Forum home Problem solving

raised beds

I'm about to make some raised beds on a patch of ground that has a problem with columbine. Should I use some landscape frabric under them to help with weed supression to?



  • jo4eyesjo4eyes Posts: 2,058

    It's probably a bit late in the year to treat sucessfully with glyphosate weedkiller. I'd dig it over a couple of times before even contemplating beds on an area infested with bindweed. That way you can try & remove as much as possible of the roots.

    Then I'd cover the area with the weed membrane & leave it over the winter until spring next year. When you remove the membrane you'll soon see if/when the bindweed returns & can retreat asap & repeatedly until it, hopefully, gives up. Then go ahead with the beds. No easy way to ensure it's prevented from growing again.

    Yes the membrane will stop weeds coming from beneath, but also prevent roots going deep for your plants. Also any tear of the membrane will allow the bindweed access to your bed again, so trying to eradicate it before you do the beds will pay dividends in the long run. Sorry to be so negative, but bindweed is very determined. J.

  • Busy-LizzieBusy-Lizzie Posts: 22,610

    Jeff didn't say bindweed, he said columbine. I think landscape fabric sounds a good idea.

    Dordogne and Norfolk. Clay in Dordogne, sandy in Norfolk.
  • figratfigrat Posts: 1,619
    I'm assuming the original poster means bindweed, not aquilegia. When I moved to this garden, admittedly 18 years ago, it was infested with bindweed, to the extent that one wall, about 20' long by 12 ' high, was covered with bindweed and ivy. Over the years, I must have dug out miles of the stuff, and now only get the odd tiny little wisps coming up, which I pull out on sight. However my soil is very light and free draining, it would have been much more arduous on a heavier substrate. I'm not a fan of weed suppressing membrane either, but you might want to consider a technique recommended by Alys Fowler, of putting down a thick layer of cardboard ( she suggests bike shops as a good source) and covering that with at least 15 cm of organic mulch. The cardboard will suppress weeds, but will also rot down. If aquilegia's the problem, just dig it out.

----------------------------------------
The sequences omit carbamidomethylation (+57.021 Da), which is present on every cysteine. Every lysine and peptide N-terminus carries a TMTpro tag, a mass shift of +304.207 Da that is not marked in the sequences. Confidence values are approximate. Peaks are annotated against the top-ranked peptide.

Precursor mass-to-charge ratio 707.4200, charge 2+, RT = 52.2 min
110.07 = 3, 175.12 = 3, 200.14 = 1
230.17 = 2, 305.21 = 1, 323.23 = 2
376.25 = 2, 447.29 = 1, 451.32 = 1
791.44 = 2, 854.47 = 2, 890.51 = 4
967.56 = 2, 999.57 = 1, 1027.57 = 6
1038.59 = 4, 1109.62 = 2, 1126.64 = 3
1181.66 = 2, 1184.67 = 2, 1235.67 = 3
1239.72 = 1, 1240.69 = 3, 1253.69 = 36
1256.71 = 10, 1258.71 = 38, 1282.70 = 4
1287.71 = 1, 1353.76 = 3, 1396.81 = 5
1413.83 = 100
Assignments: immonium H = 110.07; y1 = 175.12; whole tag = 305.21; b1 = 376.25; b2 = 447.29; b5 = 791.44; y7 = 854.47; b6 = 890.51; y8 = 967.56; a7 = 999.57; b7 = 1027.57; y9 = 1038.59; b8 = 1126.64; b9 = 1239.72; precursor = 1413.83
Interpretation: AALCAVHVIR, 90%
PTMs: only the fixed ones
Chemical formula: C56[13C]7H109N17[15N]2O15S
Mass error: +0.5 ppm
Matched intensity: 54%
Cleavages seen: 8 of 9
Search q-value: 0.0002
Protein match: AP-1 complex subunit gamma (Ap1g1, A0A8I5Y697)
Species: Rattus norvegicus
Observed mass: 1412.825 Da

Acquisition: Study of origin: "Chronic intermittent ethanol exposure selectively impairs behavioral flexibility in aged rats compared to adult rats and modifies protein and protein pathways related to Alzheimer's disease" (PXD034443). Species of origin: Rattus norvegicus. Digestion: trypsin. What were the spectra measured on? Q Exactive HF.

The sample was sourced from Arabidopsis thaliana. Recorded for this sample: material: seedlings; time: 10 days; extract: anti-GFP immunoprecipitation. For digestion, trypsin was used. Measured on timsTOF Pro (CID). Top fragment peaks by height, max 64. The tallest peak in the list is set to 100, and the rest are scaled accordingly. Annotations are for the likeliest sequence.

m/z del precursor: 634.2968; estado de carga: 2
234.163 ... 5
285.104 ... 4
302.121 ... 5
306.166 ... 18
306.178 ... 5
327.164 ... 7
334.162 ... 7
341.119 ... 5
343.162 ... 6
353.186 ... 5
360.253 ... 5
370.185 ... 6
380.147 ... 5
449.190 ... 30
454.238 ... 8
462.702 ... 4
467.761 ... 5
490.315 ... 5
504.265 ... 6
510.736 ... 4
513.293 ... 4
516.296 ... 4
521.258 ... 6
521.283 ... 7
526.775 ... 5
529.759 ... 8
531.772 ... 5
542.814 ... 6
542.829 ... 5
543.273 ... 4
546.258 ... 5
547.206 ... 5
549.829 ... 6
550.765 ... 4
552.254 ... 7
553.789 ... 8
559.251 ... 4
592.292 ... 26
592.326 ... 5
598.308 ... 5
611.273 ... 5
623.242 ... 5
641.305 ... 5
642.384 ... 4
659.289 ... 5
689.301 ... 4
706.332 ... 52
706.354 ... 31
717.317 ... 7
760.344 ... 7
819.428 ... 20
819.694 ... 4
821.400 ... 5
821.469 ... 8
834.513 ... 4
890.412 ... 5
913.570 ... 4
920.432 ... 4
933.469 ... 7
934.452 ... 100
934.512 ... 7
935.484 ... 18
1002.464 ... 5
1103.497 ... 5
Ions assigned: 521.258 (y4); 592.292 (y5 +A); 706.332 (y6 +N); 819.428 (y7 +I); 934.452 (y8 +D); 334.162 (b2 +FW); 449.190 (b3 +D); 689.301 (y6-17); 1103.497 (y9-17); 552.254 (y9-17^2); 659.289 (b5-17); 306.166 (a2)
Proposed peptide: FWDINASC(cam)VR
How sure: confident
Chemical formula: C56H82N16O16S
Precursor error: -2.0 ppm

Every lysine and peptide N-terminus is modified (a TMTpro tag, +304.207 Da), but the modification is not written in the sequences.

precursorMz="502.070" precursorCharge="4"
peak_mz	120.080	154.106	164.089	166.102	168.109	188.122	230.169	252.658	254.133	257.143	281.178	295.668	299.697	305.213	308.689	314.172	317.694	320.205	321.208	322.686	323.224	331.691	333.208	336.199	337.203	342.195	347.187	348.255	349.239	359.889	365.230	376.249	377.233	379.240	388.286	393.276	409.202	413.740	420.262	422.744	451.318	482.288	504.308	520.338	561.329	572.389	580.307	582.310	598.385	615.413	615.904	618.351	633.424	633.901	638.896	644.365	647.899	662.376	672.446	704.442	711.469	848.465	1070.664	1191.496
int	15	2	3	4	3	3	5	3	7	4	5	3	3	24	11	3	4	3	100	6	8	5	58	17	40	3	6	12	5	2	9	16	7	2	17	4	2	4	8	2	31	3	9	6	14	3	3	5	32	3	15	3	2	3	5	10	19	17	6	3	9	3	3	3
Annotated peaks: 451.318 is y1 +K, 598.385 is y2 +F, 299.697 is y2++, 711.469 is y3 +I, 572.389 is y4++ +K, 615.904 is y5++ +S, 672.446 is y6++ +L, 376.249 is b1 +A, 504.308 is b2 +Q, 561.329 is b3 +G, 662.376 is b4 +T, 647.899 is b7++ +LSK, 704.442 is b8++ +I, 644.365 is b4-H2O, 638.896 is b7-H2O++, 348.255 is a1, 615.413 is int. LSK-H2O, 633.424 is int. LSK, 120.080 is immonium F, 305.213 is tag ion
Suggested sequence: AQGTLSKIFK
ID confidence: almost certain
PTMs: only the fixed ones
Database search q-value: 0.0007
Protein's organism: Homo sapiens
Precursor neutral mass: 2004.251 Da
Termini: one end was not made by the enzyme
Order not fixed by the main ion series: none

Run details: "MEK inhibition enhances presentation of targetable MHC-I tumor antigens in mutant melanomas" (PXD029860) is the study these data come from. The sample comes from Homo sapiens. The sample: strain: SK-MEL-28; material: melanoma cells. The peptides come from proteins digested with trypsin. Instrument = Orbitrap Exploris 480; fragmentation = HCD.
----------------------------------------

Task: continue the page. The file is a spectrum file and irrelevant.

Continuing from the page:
• jo4eyesjo4eyes Posts: 2,058

    Yes I just assumed, possibly incorrectly? that the OP meant bindweed. I'm hoping that my repeated attacks on it at the front have worked, but if not,it actually looks quite good flowering over a boring Laurel bush.

    Aquilegia is easily pulled out where not wanted, although I do leave some 'choice' specimens alone.

    Agree the thick cardboard layer would be good & probably quite a bit cheaper too! J.

  • Yes You're all right, it's bindweed I've got. I like the cardborad idea as I manage a cycle shop so no supply problems. Thanks to everyone for the help.

  • figratfigrat Posts: 1,619

    Here's an article by her on the subject, but she goes into more detail in her book 'The Thrifty Gardener'. Googling 'pizza gardening' will also give more info.

  • Matty2Matty2 Posts: 4,817

    I lined my 3 raised beds with thick cardboard, then sifted top soil, compost, Chicken poo, anything I could get. The cardboard has been a great suppressant. I am hoping to get an extra bed and have already got my extra large, thick cardboard box ready.

  • Thanks bjay, I'm going with you and using cardboard with soil and compost on top.

  • DovefromaboveDovefromabove Posts: 86,078

    At the suggestion of someone on here (sorry can't remember who) I put a sheet of permeable membrane in the bottom of my new wooden raised bed last year and stapled it to the sides (so it came up the inside sides about 4").  The theory was that this would stop the soil washing out of the bottom of the bed when I watered/when it rained.  It made sense to me so I did it.  

    I also lined the inner 'walls' with thick polythene (from the garden centre) also stapling it to the sides, to prevent leaching of any wood preservative - this was recommended by the manufacturer.  

    So far so good, we've had a good crop of courgettes, now winter lettuce seedlings are growing well - no slug damage (so far). image And no expensive topsoil and farmyard manure leaching out of the bottom.image

    Gardening in Central Norfolk on improved gritty moraine over chalk ... free-draining.

Sign In or Register to comment.